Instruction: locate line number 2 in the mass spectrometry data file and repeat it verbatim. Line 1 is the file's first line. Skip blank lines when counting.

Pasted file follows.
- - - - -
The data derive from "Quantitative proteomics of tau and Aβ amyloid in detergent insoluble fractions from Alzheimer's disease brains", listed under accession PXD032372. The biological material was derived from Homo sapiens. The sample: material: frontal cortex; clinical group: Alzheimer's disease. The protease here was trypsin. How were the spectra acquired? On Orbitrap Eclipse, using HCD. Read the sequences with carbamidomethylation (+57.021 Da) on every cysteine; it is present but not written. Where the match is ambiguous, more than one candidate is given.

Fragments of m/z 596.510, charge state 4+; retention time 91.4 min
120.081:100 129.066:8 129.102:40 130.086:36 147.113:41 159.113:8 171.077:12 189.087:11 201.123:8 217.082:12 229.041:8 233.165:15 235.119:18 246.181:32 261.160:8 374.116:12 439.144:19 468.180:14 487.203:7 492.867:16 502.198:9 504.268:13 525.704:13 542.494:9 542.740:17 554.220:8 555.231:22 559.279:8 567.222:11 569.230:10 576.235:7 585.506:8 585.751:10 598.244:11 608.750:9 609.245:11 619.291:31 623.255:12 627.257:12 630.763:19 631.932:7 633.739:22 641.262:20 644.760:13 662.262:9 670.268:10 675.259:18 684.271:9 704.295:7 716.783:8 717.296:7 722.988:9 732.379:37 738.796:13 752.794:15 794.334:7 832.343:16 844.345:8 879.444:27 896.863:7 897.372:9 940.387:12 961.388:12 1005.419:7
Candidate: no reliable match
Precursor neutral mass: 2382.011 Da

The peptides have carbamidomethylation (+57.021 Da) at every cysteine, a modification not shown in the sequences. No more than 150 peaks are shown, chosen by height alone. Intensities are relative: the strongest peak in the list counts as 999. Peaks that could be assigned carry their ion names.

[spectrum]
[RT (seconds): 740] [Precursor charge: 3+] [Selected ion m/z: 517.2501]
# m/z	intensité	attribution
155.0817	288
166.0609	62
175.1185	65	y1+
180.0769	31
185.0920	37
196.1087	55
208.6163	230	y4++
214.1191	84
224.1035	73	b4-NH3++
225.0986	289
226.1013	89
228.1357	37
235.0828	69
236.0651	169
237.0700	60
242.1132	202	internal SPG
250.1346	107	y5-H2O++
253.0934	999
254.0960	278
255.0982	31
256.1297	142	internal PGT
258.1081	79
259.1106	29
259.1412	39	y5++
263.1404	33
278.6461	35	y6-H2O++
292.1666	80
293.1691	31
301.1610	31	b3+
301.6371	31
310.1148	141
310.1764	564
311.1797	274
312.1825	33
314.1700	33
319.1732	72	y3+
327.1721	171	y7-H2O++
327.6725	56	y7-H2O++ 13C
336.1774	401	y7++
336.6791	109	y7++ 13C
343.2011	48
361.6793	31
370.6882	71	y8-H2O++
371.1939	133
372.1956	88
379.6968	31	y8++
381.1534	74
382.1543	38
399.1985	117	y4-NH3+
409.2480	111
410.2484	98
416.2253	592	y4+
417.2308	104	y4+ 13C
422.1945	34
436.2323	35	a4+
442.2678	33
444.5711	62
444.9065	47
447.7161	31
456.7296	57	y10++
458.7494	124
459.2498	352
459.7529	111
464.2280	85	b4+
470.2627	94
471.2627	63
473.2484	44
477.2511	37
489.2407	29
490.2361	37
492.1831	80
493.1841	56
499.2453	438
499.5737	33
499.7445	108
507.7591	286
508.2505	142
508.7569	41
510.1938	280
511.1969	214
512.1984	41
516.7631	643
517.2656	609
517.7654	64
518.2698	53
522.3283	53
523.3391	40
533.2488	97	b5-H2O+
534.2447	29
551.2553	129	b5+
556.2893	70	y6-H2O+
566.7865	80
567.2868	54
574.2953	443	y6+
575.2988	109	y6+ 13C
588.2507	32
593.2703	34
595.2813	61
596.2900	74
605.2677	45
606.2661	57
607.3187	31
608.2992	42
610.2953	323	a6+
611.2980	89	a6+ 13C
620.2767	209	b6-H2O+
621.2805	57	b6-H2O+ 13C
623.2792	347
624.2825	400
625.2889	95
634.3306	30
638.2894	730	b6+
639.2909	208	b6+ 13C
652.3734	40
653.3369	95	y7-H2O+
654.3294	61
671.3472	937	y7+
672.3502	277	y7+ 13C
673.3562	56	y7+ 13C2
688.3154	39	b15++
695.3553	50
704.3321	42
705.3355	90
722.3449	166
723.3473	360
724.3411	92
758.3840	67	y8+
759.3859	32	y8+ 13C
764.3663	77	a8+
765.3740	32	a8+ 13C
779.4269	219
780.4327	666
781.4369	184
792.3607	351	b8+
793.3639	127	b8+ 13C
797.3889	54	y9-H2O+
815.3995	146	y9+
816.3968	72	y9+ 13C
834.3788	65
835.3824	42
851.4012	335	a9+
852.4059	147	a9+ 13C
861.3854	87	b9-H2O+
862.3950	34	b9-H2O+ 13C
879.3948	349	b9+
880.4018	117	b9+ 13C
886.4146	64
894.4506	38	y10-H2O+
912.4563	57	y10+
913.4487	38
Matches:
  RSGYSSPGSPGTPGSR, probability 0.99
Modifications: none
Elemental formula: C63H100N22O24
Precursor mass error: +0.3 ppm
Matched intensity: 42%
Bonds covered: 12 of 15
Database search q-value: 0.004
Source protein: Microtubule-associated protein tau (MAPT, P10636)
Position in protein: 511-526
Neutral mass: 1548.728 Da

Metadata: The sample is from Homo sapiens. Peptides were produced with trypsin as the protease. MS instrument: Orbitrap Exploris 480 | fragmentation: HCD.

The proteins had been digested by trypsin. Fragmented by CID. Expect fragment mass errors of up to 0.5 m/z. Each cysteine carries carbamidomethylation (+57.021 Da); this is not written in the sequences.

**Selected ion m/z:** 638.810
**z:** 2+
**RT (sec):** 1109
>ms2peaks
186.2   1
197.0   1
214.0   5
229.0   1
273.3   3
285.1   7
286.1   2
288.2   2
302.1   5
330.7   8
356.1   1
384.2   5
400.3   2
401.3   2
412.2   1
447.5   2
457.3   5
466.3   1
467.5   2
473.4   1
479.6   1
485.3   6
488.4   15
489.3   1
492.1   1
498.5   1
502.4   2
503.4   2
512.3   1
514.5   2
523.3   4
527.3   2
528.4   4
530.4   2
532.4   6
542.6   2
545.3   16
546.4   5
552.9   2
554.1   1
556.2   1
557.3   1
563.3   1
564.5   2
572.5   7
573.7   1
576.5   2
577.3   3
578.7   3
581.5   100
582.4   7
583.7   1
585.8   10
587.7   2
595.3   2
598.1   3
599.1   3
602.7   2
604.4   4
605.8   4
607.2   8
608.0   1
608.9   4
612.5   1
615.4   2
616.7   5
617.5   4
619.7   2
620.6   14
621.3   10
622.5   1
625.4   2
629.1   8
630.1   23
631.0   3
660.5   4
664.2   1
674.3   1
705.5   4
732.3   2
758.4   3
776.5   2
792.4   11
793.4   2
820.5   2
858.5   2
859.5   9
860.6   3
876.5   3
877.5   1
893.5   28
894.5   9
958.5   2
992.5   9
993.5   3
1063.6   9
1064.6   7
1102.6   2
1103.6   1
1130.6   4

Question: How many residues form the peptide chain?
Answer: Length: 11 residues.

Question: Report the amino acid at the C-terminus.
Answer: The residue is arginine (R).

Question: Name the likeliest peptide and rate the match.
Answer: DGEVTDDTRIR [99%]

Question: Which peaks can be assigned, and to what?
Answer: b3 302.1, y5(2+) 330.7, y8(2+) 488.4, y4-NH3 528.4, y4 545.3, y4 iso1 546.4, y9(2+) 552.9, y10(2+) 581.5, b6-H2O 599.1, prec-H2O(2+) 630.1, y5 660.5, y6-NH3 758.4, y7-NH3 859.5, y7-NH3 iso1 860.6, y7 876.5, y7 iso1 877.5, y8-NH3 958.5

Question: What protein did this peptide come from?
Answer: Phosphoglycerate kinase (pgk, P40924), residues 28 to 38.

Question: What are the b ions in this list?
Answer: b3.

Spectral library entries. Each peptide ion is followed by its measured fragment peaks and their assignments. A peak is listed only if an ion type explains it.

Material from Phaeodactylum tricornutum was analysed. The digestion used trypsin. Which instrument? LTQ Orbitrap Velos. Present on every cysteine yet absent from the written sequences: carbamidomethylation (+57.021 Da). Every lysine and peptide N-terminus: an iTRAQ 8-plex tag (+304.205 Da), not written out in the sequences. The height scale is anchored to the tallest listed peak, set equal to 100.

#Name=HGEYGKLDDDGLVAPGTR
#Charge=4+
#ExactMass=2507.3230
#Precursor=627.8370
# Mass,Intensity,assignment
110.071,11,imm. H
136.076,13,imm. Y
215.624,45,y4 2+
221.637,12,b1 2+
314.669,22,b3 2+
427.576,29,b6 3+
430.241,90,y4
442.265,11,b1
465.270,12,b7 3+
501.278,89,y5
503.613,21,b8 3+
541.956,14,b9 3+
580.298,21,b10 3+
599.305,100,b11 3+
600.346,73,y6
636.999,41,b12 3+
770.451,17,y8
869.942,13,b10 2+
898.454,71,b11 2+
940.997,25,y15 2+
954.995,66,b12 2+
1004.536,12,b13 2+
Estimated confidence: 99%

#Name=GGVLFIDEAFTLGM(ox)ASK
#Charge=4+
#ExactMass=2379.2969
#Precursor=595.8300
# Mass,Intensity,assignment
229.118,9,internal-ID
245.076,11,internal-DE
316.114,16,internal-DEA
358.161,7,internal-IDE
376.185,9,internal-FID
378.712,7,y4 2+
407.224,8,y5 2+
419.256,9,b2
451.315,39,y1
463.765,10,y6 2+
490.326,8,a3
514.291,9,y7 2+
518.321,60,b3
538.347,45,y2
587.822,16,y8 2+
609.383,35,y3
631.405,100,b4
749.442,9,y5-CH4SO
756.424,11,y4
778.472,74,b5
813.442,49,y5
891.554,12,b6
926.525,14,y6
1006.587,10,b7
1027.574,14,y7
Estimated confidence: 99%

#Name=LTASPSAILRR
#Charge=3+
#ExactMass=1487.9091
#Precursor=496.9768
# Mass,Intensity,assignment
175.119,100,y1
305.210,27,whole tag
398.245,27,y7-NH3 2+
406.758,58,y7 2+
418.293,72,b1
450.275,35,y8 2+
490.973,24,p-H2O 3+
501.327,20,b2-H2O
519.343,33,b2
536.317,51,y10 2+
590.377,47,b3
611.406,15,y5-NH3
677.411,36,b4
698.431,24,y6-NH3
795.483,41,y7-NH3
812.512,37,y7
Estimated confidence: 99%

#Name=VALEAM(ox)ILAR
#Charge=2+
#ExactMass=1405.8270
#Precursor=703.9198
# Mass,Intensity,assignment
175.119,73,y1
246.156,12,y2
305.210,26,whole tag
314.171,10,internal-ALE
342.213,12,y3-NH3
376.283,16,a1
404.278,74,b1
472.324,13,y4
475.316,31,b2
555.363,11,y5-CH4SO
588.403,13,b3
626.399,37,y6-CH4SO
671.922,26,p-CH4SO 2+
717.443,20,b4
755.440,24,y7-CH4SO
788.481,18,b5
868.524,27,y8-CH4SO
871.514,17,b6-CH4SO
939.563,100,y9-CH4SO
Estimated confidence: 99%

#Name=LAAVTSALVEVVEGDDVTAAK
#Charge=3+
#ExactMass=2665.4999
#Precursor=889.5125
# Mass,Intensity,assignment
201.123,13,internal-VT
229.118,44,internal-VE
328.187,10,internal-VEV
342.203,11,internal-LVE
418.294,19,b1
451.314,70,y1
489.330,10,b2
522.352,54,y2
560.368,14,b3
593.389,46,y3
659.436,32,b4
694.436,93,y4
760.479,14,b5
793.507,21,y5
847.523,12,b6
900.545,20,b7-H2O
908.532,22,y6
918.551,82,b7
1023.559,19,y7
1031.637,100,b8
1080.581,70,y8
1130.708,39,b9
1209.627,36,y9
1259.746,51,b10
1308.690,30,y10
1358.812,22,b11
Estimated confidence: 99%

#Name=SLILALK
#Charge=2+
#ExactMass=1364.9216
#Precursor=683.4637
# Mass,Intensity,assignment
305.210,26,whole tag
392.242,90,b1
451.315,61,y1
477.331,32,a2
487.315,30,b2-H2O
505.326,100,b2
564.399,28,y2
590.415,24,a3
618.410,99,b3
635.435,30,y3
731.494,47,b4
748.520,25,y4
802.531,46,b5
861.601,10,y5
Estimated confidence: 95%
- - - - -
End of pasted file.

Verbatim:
Fragments of m/z 596.510, charge state 4+; retention time 91.4 min